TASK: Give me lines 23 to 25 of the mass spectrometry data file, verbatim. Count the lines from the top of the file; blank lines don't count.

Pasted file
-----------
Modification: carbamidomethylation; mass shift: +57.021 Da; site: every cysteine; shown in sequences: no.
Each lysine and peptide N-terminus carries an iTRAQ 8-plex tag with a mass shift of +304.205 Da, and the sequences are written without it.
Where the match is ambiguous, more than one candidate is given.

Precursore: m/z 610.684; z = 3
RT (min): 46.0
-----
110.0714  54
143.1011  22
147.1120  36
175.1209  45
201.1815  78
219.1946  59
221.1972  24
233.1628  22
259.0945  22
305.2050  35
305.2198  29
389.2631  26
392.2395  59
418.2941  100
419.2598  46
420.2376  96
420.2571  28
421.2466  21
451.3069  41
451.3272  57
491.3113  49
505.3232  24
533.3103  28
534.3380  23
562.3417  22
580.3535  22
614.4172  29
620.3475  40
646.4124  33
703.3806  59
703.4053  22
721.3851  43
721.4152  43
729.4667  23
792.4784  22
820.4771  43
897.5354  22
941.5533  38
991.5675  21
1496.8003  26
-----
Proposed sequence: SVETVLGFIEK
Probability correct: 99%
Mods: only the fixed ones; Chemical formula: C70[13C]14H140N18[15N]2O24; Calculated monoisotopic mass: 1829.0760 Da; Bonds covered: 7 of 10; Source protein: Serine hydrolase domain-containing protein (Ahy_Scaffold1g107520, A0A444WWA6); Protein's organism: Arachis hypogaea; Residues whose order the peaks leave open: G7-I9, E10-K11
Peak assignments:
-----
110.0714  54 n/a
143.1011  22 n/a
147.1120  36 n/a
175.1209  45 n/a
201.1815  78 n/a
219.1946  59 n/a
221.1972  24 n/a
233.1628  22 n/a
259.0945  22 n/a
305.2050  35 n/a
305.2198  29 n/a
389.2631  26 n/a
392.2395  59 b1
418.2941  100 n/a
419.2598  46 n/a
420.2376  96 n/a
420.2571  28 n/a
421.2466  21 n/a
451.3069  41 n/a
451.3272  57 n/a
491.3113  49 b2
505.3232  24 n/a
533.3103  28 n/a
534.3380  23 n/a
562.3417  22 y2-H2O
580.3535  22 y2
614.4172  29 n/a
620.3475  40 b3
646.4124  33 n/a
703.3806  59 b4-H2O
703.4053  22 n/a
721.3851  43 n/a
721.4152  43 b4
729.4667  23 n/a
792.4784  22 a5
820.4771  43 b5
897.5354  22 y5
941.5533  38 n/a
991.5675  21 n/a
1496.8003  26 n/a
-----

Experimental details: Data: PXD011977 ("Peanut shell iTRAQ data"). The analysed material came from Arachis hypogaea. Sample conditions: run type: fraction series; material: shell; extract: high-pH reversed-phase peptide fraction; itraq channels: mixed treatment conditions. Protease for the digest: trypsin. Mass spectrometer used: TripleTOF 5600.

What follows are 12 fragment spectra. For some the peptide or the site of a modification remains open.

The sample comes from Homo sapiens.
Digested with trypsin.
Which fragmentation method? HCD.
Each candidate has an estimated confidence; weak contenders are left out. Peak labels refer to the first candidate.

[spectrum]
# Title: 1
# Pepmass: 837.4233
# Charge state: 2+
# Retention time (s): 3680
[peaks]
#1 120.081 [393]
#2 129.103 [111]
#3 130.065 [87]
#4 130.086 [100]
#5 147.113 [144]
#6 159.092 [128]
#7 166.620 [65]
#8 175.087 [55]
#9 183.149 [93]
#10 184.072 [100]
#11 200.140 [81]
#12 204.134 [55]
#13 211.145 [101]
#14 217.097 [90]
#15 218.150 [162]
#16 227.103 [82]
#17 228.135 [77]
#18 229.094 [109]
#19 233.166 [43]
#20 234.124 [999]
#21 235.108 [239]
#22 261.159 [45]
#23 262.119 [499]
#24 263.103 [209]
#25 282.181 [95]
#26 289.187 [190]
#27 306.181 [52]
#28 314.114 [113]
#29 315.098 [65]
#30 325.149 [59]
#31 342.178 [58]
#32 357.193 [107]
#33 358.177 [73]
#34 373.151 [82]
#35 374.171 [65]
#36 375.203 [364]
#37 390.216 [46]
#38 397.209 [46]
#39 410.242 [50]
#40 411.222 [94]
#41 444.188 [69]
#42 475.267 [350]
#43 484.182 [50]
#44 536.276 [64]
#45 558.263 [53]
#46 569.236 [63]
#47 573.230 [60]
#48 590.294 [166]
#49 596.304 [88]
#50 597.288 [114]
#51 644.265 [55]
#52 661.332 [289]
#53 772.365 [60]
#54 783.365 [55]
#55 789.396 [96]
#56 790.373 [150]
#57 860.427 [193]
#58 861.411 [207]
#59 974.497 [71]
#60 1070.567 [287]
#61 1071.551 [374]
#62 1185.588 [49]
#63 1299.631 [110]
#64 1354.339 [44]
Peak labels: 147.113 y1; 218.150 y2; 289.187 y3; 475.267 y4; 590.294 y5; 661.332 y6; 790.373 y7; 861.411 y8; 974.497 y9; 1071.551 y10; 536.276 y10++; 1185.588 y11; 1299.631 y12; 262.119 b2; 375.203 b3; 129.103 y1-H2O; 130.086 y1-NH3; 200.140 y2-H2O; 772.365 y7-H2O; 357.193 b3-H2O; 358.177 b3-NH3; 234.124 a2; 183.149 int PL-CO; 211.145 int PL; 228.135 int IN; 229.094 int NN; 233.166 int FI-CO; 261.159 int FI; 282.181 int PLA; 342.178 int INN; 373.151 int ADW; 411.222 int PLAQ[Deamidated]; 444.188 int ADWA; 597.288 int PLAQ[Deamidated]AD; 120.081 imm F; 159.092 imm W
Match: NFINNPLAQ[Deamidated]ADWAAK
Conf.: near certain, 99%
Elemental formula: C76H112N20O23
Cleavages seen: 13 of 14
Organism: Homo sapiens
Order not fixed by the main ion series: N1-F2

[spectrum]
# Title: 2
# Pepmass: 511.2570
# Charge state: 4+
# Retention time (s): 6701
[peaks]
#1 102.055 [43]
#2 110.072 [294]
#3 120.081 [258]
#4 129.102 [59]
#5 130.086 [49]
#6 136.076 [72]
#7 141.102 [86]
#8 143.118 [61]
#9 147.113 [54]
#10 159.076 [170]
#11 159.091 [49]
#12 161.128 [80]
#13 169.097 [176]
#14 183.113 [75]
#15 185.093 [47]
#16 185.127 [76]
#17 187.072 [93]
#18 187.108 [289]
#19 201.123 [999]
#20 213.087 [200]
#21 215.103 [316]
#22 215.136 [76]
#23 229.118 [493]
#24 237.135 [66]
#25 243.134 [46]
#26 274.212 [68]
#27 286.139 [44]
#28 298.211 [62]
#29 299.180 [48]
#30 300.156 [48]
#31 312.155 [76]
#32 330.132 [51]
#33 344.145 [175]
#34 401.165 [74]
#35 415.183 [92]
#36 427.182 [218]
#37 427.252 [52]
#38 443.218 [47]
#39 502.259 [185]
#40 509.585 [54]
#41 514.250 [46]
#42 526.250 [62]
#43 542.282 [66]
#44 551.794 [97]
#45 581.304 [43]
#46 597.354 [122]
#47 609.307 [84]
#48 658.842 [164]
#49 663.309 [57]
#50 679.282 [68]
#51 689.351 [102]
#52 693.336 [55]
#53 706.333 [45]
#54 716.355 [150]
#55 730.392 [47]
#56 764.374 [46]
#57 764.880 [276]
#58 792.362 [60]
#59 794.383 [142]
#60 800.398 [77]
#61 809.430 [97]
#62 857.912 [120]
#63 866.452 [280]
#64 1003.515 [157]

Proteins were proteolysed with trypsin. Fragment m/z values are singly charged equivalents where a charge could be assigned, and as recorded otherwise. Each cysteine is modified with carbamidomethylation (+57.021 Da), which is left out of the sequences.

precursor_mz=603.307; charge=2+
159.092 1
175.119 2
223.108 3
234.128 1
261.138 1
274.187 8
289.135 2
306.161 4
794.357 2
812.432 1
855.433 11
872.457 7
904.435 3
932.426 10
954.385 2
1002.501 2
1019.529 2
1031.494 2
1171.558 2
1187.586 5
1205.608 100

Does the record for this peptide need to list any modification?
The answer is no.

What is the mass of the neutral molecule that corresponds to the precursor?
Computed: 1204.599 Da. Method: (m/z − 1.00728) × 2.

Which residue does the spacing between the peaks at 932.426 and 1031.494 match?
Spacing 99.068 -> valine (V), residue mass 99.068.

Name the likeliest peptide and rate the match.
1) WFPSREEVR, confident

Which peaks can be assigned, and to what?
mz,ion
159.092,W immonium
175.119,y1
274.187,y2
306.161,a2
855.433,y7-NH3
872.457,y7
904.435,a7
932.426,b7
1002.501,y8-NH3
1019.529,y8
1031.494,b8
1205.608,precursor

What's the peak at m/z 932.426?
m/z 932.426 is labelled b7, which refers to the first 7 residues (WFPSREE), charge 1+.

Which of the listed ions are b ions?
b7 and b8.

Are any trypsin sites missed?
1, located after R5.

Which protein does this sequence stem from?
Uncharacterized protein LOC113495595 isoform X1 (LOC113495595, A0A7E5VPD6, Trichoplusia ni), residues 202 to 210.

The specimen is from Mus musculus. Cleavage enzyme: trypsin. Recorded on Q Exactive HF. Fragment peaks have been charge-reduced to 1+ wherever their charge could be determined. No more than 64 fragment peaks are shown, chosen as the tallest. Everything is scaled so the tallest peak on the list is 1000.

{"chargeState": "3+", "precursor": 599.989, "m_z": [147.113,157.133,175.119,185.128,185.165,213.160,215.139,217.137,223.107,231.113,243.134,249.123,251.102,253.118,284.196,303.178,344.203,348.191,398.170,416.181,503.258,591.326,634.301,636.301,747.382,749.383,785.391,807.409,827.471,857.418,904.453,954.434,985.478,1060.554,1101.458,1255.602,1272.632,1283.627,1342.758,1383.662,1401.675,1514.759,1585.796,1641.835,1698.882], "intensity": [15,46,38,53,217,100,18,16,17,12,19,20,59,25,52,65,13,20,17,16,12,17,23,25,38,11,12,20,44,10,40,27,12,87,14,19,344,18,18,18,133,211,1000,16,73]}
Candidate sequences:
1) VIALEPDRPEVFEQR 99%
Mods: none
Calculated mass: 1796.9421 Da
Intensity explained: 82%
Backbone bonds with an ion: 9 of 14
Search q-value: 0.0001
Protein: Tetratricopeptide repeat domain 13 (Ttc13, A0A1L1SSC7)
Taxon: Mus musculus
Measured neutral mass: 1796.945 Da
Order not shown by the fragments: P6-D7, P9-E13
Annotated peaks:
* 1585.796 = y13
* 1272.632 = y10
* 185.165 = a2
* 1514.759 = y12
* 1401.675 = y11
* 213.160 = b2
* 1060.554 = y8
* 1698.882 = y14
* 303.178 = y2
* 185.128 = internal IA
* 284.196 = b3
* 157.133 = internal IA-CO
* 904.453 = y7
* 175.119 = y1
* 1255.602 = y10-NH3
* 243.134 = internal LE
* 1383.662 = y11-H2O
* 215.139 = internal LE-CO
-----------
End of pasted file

420.2571  28
421.2466  21
451.3069  41